Johnston was among the early illustrators to realize the significant role that photography could play in journalism.

According to tradition, she asked George Eastman to recommend a camera suitable for press photography. Eastman, founder of the Eastman Kodak Company, had only recently marketed his first Kodak, and he sent Johnston one with his compliments. [Johnston became an agent for Kodak shortly after receiving the camera.]

She studied photography formally under the direction of Thomas William Smillie, head of the Division of Photography of the Smithsonian Institution in Washington. With this training, Johnston bravely launched her own career.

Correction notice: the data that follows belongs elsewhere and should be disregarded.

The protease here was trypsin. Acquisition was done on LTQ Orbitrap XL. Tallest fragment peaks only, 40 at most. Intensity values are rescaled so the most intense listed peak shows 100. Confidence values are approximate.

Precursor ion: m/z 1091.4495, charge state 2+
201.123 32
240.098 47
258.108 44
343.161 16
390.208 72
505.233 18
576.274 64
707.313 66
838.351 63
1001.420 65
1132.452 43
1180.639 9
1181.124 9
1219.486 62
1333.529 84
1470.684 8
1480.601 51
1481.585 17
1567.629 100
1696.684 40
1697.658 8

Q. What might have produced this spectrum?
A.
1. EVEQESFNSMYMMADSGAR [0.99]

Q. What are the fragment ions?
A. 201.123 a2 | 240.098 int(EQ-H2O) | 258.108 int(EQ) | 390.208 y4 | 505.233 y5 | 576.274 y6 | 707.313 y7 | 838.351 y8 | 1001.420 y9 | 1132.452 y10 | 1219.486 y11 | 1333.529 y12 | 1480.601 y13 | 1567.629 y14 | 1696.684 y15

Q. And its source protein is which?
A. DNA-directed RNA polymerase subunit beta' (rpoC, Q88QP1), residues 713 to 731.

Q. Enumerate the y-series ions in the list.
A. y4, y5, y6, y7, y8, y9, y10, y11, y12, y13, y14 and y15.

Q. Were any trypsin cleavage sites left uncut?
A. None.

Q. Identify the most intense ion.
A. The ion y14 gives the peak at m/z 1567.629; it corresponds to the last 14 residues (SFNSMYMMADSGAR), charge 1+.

For their illustrations, newspapers and magazines in the 1880s relied heavily on zinc engravings, which were relatively easy for an artist to create from a photograph. In the 1890s the use of zinc engravings declined as a visual medium. In January 1904 the London Daily Mirror became the first daily newspaper in the world to use photography exclusively for its illustrations.